By Charlestien Harris
Tax season can sometimes be one that most people do not look forward to! I think mainly because it can be time-consuming and confusing, and a lot of people are not good with numbers or keeping organized records during the year. But, one thing is for sure – it is very important for the taxpayer to know their correct filing status. A taxpayer’s filing status defines the type of tax return form they should use when filing their taxes, and can affect the amount of tax they owe. It may even determine if they have to file a tax return at all.
What determines your filing status is a question I’m often asked, so I decided to write an article to explain the importance of filing the right status. Your filing status will usually be determined by whether you are married or unmarried, and typically your marital status on the last day of the tax year determines your status for the whole year. (If your spouse passed away during the year, however, you are considered married for that year.) The IRS generally depends on the taxpayer’s marital status as of December 31. However, more than one filing status may apply in certain situations. If this is the case, taxpayers can usually choose the filing status that allows them to pay the least amount of tax. If you are not sure which filing status you should use, you can go to the IRS website www.irs.gov/forms-instructions and view Publication 501, Dependents, Standard Deduction and Filing Information.
When preparing and filing your tax return, your filing status can affect:
- Whether or not you are required to file a federal tax return
- If you should file a return to receive a refund
- Your standard deduction amount
- If you can claim certain credits
- The amount of tax you should pay
There are basically five filing statuses that the IRS recognizes: single, married filing jointly, married filing separately, head of household, and qualifying widow(er) with dependent child.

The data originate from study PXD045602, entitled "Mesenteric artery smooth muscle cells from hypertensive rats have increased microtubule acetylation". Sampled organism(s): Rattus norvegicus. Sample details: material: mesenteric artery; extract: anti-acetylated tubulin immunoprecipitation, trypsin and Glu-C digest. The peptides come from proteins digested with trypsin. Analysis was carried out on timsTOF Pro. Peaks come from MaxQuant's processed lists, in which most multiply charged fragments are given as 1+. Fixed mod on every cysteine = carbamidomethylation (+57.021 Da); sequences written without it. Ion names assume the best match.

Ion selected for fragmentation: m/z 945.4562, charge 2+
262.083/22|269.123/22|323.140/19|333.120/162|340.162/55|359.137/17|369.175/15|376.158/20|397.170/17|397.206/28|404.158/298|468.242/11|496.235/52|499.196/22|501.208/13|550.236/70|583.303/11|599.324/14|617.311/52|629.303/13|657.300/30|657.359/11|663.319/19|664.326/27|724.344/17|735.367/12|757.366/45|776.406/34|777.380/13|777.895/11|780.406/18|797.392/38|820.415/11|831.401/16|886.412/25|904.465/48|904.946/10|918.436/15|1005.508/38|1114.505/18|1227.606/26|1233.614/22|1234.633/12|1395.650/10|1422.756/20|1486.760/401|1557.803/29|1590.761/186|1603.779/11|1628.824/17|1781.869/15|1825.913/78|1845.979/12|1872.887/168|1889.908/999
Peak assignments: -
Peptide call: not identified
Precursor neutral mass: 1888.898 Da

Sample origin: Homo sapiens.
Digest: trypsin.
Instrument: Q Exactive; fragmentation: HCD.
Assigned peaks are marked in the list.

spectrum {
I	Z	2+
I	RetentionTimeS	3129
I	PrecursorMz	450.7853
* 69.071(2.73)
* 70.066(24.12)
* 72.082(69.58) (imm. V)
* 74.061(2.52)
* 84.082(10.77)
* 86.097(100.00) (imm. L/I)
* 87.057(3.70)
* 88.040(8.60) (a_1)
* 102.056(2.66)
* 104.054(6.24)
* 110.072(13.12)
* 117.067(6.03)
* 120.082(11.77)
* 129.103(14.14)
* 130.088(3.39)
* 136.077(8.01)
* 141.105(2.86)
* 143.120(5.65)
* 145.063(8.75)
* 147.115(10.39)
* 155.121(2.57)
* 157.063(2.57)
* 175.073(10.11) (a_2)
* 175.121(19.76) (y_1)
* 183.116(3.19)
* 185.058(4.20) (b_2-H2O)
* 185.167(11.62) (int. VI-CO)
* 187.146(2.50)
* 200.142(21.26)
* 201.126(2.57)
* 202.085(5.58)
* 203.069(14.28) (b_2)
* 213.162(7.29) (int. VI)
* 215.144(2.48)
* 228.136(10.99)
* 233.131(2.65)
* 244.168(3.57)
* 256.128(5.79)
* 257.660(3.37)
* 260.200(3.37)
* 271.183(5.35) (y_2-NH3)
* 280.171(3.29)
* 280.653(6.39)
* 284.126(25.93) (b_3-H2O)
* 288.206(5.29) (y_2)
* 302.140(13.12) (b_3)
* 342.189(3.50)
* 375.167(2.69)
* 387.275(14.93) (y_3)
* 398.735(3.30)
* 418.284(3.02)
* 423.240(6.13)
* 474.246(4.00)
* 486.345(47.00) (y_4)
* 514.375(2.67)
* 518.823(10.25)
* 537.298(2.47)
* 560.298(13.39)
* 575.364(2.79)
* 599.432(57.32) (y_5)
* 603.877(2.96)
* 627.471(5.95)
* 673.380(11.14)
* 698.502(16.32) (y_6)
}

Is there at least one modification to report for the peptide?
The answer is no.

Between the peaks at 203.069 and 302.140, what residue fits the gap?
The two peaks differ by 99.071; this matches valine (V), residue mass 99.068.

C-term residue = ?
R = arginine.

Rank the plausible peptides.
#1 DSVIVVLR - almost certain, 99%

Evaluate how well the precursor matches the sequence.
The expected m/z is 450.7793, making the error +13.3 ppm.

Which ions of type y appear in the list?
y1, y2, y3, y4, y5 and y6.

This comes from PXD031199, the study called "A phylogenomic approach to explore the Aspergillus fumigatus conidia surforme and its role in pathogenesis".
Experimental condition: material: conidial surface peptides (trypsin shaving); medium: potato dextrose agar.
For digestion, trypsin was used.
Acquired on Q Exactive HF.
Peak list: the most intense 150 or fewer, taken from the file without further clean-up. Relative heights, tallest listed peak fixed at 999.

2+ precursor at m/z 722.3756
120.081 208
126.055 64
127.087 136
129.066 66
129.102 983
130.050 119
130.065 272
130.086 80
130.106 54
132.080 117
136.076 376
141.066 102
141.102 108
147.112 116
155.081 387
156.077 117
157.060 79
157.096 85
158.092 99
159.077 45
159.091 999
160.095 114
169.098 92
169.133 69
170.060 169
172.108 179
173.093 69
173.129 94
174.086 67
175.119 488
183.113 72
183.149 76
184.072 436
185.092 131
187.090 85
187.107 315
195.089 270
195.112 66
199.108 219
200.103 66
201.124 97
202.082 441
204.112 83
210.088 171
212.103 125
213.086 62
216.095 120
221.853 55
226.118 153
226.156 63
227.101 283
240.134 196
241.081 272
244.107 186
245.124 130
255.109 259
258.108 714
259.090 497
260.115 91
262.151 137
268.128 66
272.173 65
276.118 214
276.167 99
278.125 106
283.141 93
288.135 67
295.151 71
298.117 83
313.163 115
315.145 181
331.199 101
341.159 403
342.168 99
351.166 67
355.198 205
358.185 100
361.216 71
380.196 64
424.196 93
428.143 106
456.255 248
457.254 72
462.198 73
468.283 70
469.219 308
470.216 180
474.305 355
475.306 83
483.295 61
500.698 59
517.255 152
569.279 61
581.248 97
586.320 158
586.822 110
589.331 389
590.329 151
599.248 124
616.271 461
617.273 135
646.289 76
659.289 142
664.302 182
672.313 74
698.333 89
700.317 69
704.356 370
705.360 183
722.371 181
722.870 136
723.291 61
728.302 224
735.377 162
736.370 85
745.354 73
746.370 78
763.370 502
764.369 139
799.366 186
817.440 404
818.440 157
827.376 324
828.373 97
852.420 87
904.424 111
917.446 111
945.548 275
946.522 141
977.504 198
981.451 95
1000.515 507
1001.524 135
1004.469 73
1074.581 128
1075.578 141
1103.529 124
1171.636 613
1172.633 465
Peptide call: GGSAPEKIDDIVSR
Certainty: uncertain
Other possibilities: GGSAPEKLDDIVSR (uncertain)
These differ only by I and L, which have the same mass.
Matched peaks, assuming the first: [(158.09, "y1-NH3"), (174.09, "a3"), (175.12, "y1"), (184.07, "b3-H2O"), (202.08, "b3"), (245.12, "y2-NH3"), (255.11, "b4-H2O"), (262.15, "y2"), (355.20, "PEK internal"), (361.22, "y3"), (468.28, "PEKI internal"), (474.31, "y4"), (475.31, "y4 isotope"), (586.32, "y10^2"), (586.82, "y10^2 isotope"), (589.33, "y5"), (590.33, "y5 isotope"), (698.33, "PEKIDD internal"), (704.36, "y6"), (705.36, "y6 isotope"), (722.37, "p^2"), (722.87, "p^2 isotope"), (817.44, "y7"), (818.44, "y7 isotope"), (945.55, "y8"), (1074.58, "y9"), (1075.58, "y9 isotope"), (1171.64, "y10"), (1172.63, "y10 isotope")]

This status is for taxpayers who are unmarried, divorced or legally separated under a divorce or separate maintenance decree governed by state law.
Married Filing Jointly
If the taxpayer is married, they can file a joint tax return with their spouse. When a spouse passes away, the widowed spouse can usually file a joint return for that year.
Married Filing Separately
Married couples can also choose to file separate tax returns. Doing so may result in less tax owed than filing a joint tax return. But filing this status can limit your ability to claim certain tax credits and reduce your standard deduction by as much as half!
Head of Household
This status is usually reserved for unmarried taxpayers, but special rules apply. For example, the taxpayer must have paid more than half the cost of keeping up a home for themselves and have a qualifying person living in the home for at least half of the year.
Qualifying Widow(er) with Dependent Child
This status may apply to a taxpayer if their spouse died during one of the previous two years and they have a dependent child. Other conditions also apply.
Your filing status matters because it can make a big difference in how much income tax you pay. If you make $40,000 a year, for instance, the amount of tax you will pay depends on which filing status you qualify for. The difference in tax rates is significant and can mean the difference between paying up to 10 percent or 35 percent. If you chose the wrong filing status, you can file an amended return to correct the mistake. However, if you filed using the married filing jointly status, you can’t change your status for that tax year to filing separately after the due date of the return.
Filing taxes can be a daunting task, but only if you allow it to be! The good news is that Southern Bancorp has IRS-trained VITA tax volunteers that prepare taxes for free at select branches throughout our markets for low- to moderate-income individuals. If you need tax assistance, call your local branch to see if they participate in the program, as well as the hours and days of preparation.
Until next week – stay financially fit!